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Maximising pension allowances

7 April 2019

Daniel Hough, wealth management consultant, Mattioli Woods, looks at the issues for clients seeking options to maximise their pension for retirement through additional contributions.

As we know, the most you can personally pay into your pension (and get full tax relief) in a tax year is up to 100% of your relevant UK earnings, capped at £40,000 gross – however, it isn’t often you come across a client who can afford to continually maximise these contributions, be it either through their salary sacrifice arrangement and/or personal contributions.

More commonly, I see clients who would like to discuss their options as they have been in receipt of a recent windfall, whether it’s through an inheritance gift, house downsizing, or perhaps a larger-than-expected bonus payment. Plus, if clients do not have an immediate need for the extra money, or if they are thinking about the ‘bigger’ picture in retirement – this can lead to additional pension contribution discussions.

Carry forward

Carry forward calculations are extremely useful here, as they determine the scope for what a client can take forward as unused allowances from the previous three tax years. This can be an especially powerful tool if the client is looking to make a one-off large contribution and has a lot of unused allowances.

However, you will need to remember that – as above – for tax relief purposes, individuals can only contribute up to 100% of their relevant earnings. Therefore, a client with earnings of £55,000, for example, cannot make a tax efficient £90,000 pension contribution in the same tax year.

Tapering

Peaking at £255,000 for the tax year 2010/11 before dramatically reducing to £50,000 the following year (and then to £40,000 from 2014/15), the annual allowance has been affecting more and more clients. More recently, a tapering allowance has been implemented for pension savers, depending on their level of taxable income. Therefore, clients with a higher income earning potential of more than £110,000 may now be penalised with how much they can save into pensions as their £40,000 annual allowance starts to reduce (it will be reduced by £1 for every £2 of ‘adjusted’ income the client has over £150,000). The maximum reduction will be £30,000, leaving the tapered annual allowance as £10,000 for all those with adjusted income over £210,000.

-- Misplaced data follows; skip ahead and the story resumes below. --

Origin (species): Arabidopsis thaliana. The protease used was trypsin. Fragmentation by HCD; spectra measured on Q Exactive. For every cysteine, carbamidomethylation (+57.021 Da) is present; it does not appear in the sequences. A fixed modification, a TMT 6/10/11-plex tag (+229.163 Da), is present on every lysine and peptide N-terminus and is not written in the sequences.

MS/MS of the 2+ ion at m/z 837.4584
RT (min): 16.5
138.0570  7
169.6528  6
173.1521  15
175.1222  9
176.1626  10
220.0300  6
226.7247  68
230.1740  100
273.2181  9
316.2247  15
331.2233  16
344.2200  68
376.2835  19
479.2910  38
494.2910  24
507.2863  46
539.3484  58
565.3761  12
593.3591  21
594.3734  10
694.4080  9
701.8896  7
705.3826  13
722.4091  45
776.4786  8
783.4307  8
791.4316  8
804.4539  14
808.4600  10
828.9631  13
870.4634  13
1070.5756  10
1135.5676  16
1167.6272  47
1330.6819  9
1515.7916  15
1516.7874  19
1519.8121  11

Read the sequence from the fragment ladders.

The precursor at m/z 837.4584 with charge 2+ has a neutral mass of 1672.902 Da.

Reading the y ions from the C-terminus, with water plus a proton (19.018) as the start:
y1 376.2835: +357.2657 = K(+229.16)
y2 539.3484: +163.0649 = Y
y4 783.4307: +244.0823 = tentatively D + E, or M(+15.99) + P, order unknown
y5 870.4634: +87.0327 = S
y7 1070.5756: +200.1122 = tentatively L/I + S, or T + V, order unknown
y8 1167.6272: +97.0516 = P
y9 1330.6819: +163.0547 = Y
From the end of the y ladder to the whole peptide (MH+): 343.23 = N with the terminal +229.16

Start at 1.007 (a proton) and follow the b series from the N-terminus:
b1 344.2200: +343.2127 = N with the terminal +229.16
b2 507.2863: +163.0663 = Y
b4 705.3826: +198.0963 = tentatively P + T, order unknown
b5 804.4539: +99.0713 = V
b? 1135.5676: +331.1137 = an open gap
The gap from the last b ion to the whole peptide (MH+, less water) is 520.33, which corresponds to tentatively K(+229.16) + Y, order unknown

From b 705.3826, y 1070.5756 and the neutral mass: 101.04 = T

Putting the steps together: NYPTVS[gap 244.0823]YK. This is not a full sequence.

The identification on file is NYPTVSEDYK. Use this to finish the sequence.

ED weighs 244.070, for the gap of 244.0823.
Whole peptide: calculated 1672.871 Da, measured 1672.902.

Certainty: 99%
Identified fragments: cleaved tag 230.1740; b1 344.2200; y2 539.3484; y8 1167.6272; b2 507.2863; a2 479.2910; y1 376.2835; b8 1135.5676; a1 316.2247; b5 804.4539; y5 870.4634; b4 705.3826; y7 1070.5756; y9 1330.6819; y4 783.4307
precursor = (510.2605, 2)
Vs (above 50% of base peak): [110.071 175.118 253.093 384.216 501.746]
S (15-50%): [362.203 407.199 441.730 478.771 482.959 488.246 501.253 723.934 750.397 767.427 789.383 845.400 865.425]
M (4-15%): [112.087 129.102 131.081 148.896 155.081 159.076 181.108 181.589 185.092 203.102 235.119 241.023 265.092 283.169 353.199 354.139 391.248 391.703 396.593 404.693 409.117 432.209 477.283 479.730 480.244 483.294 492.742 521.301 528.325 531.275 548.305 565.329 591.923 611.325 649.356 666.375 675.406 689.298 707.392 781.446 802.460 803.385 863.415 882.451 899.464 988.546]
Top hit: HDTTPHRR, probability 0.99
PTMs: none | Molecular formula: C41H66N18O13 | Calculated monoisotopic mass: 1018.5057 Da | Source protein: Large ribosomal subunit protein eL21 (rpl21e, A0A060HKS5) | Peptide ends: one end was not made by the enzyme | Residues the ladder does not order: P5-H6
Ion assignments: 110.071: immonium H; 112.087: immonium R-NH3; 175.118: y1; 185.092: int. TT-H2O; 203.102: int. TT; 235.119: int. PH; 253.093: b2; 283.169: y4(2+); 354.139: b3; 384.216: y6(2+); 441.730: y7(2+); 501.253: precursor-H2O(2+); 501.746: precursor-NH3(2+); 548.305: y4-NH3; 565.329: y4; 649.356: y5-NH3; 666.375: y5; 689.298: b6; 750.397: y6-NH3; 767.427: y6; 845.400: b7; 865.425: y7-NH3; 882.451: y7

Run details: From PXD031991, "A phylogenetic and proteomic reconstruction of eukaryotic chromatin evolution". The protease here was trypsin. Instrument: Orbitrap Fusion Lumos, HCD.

However, remember the tapered annual allowance will only affect a client if their‘threshold income’ is over £110,000 and ‘adjusted income’ is over £150,000.

What is ‘threshold’ and ‘adjusted’ income?

Threshold income is classified as your total net income for the tax year (including all taxable income such as salary, bonuses, rental income and pension payments), but deducting the gross amount of pension savings (where tax relief was given at source), as well as deducting any lump sum death benefits received from a registered pension scheme.

Adjusted income, meanwhile, takes threshold income further by allowing for employer pension contributions to be included – this will prevent clients from avoiding the tapering by exchanging salary for employer pension contributions.

Tapering planning (continued over)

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